April 7, at 7: I agree that the main character seems to suffer from paranoia. Everyone that he encounters he believes does not like him and wants to eat him.
Here, he works a hyperbolic vein generally similar to that used by Jonathan Swift in "A Modest Proposal". He returns to the metaphor of cannibalism from time to time, most notably and tragically in "Medicine", where the cure for tubercu This is a collection of 26 short stories by Lu Xun.
He returns to the metaphor of cannibalism from time to time, most notably and tragically in "Medicine", where the cure for tuberculosis prescribed by Chinese medicine a quackery particularly despised by Lu Xun was a bun soaked in human blood.
There are a number of real gems here, in addition to the most well-known one.
The later stories are better, in my view, than the earlier ones, which I found too bitty. These were my favourites a full listing of the short stories in this collection is at the bottom of this review: The tragi-comedy of an itinerant vagrant in a small Chinese village. A bit of a coward and a thug, Ah Q alternately swaggers around or gets beaten up depending on his circumstances at the time.
One of the semi-autobiographical stories in the book, this tells of a trip by the young Lu Xun to watch a Chinese opera in the evening.
The Chinese countryside, the play of the young boys, are all wonderfully evoked. A heart-rending tale of a widow who is married off by her mother-in-law. She loses her second husband and then her son.
As remarriage was considered deeply, wrongly contrary to Confucian mores, she is unable to find acceptance back into society. A scathing look at the victims of traditional Confucian morality. Lu Xun again in a semi-comedic vein. Gao takes on a job as a history teacher, a subject of which he knows next to nothing.
The story accounts his half-hearted attempts to prepare for class, and the humour comes from his vain-glorious musings that contrast with his actual, pathetic state. The loner of the story attempts to stick to his morals but, to avoid starvation, eventually gives in to the endemic corruption of Chinese society.
A man and a woman attempt to defy tradition by living together against the wishes of her family. Ostracised from society, they inevitably fall into poverty, which brings about quarrels, frustration, and the end of the relationship.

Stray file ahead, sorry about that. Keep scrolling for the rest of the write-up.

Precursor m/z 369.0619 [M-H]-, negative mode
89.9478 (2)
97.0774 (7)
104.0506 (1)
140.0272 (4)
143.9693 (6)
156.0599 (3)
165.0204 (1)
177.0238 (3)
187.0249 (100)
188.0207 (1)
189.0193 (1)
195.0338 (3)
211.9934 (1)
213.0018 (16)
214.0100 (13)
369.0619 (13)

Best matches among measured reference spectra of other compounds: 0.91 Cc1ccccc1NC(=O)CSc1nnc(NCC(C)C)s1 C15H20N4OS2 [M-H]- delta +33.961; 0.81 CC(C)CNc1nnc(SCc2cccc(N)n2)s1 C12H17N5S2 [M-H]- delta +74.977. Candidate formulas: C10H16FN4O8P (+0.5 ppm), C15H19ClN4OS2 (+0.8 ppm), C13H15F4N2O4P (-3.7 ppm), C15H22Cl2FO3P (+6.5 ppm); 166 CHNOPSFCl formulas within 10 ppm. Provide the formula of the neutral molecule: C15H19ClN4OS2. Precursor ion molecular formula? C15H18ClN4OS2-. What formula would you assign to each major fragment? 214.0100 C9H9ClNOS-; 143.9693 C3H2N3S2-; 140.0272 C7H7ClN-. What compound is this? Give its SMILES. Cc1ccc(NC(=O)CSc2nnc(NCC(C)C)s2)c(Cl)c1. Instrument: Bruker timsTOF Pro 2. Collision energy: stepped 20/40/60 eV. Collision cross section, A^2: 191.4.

This is a neatly sarcastic look at the power-brokers in a small Chinese village. A word on the translation: This has the inevitable result of inducing a certain cultural dissonance for the reader.
As a key characteristic of his works, to use a more neutral register and NOT represent this aspect of the work would have been another form of "betrayal". In choosing which betrayal to make—and the choices are, perforce, mutually exclusive—I can understand why Lyell chose to make this one.
The stories in this edition are as follows:Lu Xun’s aim of writing the Diary Of a Madman is to weak up apathetic Chinese people to change their life and society, or they would live in the cannibalistic society forever.
It is true that it is Chinese people’s characteristic that as soon as people can survive in the society less Chinese people would try to change the current situation. The Berlin Stories: The Last of Mr Norris/Goodbye to Berlin by Christopher Isherwood.
The subjectivity of Lu Xun's fiction is different from autobiographical confessionism.
His "I-narration" proves an effective means of distancing himself and developing perspectives different from what his readers would associate with his public stance.
The Diary of a Madman Homework Help Questions Two of the main themes of existentialism are the emphasis on the individual ultimately being The basic ideas of Existentialism can be seen in the The Diary of a Madman. Diary of a Madman is a notable landmark not only in Lu Xun’s writing career, but also in the progress of Chinese society.
I absolutely agree with Marissa’s viewpoint that this short fiction implies the writer’s anger and sadness about the feudalism, which had lasted for over two thousand years in China. Download Free Audio Books of great works by Twain, Tolstoy, Hemingway, Orwell, Vonnegut, Nietzsche, Austen, Shakespeare, Asimov, HG Wells & more.